Label: Red Music/Sony Music
Release Date: March 2, 2018
Regardless of where you stand in your opinion of Andrew W.K., he has always been somewhat of an enigma. I’ve thoroughly read up on all the conspiracy theories, and parsed quotes concerning his legal matters (regarding the use of his “name”) for nuggets as to the authenticity of his identity, and the truth is that I’m still not entirely sure whether Andrew W.K. is an actual real guy who cranks out catchy, heavy, clinically efficient joy-anthems, or the world’s longest running viral marketing campaign. I say all of this as someone who has seen him in the flesh at various points in his career and can verify with relative certainty that–if he indeed is the construct of some nefarious and mysterious entity—he has at least been portrayed by the same ultra-sincere dude since around 2001.
My first personal encounter with Andrew W.K. was outside of Denver’s Bluebird Theater on the I Get Wet tour back in 2002. I’ve spent a good amount of time hanging around music venues so a meeting such as this isn’t unusual for me, but this one felt different and has always carried special meaning because it was on this night that everything Andrew W.K. stands for started to actually make sense to me. A lot of people reading this are probably thinking “He’s just a big oaf who yells about partying, never changes clothes, and does a lot of fist pumps!”, and that’s pretty much what I thought up until I met him that night, but it wasn’t even my interaction with him which brought about enlightenment as to his nature—it was watching him interact with everyone else.
The show that night concluded—as many of his shows do—with nearly as many fans on stage as off. In all my years of attending shows I’ve never seen anything quite like it. The stage swallowed whole by a mass of joyous humanity. And judging from the look on his face, I can’t imagine Andrew W.K. wanted it any other way. Exiting the venue, I was surprised to see that he’d actually beat most of us outside and was already interacting with fans. I watched for probably close to an hour as he took time to speak one-on-one with each person who waited that night, engaging in oftentimes deep and personal conversation while crafting unique and personalized autographs—many of which took him several minutes to complete. Meeting a rock star or any other hero can be an intense thing, but Andrew W.K. is the sort of guy who channels that intensity back at his fans in such a way as to make them feel like he’s there to see them, and not the other way around.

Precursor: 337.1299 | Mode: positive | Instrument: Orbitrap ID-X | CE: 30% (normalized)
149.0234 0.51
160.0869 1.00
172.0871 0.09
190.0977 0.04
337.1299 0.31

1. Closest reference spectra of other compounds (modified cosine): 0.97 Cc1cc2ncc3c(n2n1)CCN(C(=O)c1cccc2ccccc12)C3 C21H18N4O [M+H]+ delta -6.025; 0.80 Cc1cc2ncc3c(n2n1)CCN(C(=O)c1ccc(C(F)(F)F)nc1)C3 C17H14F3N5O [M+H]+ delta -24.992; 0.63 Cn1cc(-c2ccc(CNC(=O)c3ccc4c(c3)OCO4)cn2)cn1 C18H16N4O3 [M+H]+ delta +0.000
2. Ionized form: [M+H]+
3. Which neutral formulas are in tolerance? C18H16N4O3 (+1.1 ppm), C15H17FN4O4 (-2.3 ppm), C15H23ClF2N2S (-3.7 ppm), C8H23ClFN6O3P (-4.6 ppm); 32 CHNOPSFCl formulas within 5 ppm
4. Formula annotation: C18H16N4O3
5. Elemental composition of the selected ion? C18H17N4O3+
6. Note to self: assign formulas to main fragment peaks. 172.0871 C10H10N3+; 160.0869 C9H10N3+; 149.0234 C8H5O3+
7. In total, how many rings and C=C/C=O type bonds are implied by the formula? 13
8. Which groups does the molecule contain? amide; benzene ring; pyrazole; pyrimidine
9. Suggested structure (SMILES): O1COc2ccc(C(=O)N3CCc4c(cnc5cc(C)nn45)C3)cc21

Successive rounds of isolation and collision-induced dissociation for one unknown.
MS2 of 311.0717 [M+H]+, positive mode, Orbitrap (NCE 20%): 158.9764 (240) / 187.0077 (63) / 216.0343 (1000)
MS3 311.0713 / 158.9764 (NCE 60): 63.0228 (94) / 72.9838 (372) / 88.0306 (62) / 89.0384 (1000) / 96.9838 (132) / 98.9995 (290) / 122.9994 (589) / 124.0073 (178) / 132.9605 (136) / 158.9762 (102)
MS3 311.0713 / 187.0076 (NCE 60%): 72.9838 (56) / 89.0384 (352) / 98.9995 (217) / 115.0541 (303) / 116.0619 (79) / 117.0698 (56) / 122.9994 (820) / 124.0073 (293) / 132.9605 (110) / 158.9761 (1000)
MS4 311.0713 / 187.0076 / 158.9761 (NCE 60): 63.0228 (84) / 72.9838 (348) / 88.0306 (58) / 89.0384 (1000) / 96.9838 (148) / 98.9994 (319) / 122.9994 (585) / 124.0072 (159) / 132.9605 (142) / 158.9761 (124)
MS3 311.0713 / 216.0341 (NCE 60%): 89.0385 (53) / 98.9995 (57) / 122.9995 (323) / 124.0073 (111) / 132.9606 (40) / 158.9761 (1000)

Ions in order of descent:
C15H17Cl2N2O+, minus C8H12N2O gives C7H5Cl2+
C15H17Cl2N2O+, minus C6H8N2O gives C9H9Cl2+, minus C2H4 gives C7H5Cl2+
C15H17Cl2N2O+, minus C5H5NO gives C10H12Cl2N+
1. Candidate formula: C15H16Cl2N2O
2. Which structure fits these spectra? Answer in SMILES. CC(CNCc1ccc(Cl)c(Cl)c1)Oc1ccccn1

Here’s the thing: I haven’t yet said a word about Andrew W.K.’s new album, You’re Not Alone. I haven’t deconstructed it, or over analyzed it, or taken it apart so I can put it back together again. Honestly, I’m not sure I see much value in doing so. Sure, the sonic indulgences that comprise the Andrew W.K. sound—the walls of sound that wash over you like relentless sheets of rain, the nimble piano flourishes, and the urgent “you got this, man” lyrics that sound like they are being sung by a whole chorus of triumphant Andrew W.K.’s—those things are all here, and they are all calibrated for maximum effect. And it’s certainly no accident that You’re Not Alone is being billed as a “return” given that it has been 15 long years since Andrew W.K. released The Wolf as a follow-up to the legendary I Get Wet which was released just after 9/11. And I don’t mean to discount his massive Japanese following, or the TV shows, podcasts, and general joy-spreading he’s done in the years since, but–for those of us who spent the early 2000’s basking in his joyous, thunderous glow–THIS is the moment we’ve been waiting for. And for those of you who never saw benefit in his resonations—who only take him at face value—well, I don’t think You’re Not Alone is going to change your mind. And that’s just fine so long as you understand what he means to the rest of us.
Late last year I happened upon a podcast called Missing Richard Simmons which was a multi-part series that explored the legendary fitness guru’s surprising pivot into seclusion after years of shamelessly prancing across TV screens in his signature tanktop & short-shorts. My impression of Richard Simmons had been almost entirely formed by his many appearances on the Late Show with David Lettermen where he was the butt of a seemingly endless stream of buffoonery so, to me, he always seemed to be more garish persona than actual person. But to his adoring fans, several of whom are featured on the podcast, he is viewed in an entirely different light. To those people–most of whom struggled to find purpose in life behind crippling weight issues–he was a champion and a beacon of hope in a storm of never-ending struggle. To those people his persona was entirely secondary to his message and it never mattered how he said what he said, because he always made it feel like he was saying it directly to them.
I guess what I’ve been trying to say is that Andrew W.K. is the Richard Simmons of hard rock. And even though he never really went away, I’m sure as hell glad that he’s back–lord knows we’ve needed a reason to smile.